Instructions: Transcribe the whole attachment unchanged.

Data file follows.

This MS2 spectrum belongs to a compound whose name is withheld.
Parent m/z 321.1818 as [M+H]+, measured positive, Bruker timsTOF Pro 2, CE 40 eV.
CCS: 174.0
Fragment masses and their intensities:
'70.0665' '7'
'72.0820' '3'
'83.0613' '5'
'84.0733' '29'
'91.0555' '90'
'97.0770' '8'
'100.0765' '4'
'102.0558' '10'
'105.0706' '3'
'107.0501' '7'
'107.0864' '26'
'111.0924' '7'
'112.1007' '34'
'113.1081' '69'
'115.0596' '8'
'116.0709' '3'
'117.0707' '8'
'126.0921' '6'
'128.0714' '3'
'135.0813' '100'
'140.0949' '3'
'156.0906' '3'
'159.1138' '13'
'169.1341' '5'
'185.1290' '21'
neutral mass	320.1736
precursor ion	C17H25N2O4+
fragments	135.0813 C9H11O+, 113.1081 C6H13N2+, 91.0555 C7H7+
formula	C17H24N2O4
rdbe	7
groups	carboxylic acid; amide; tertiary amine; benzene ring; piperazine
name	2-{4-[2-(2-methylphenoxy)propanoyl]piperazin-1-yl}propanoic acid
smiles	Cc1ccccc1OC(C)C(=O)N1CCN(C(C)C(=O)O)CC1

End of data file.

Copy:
This MS2 spectrum belongs to a compound whose name is withheld.
Parent m/z 321.1818 as [M+H]+, measured positive, Bruker timsTOF Pro 2, CE 40 eV.
CCS: 174.0
Fragment masses and their intensities:
'70.0665' '7'
'72.0820' '3'
'83.0613' '5'
'84.0733' '29'
'91.0555' '90'
'97.0770' '8'
'100.0765' '4'
'102.0558' '10'
'105.0706' '3'
'107.0501' '7'
'107.0864' '26'
'111.0924' '7'
'112.1007' '34'
'113.1081' '69'
'115.0596' '8'
'116.0709' '3'
'117.0707' '8'
'126.0921' '6'
'128.0714' '3'
'135.0813' '100'
'140.0949' '3'
'156.0906' '3'
'159.1138' '13'
'169.1341' '5'
'185.1290' '21'
neutral mass	320.1736
precursor ion	C17H25N2O4+
fragments	135.0813 C9H11O+, 113.1081 C6H13N2+, 91.0555 C7H7+
formula	C17H24N2O4
rdbe	7
groups	carboxylic acid; amide; tertiary amine; benzene ring; piperazine
name	2-{4-[2-(2-methylphenoxy)propanoyl]piperazin-1-yl}propanoic acid
smiles	Cc1ccccc1OC(C)C(=O)N1CCN(C(C)C(=O)O)CC1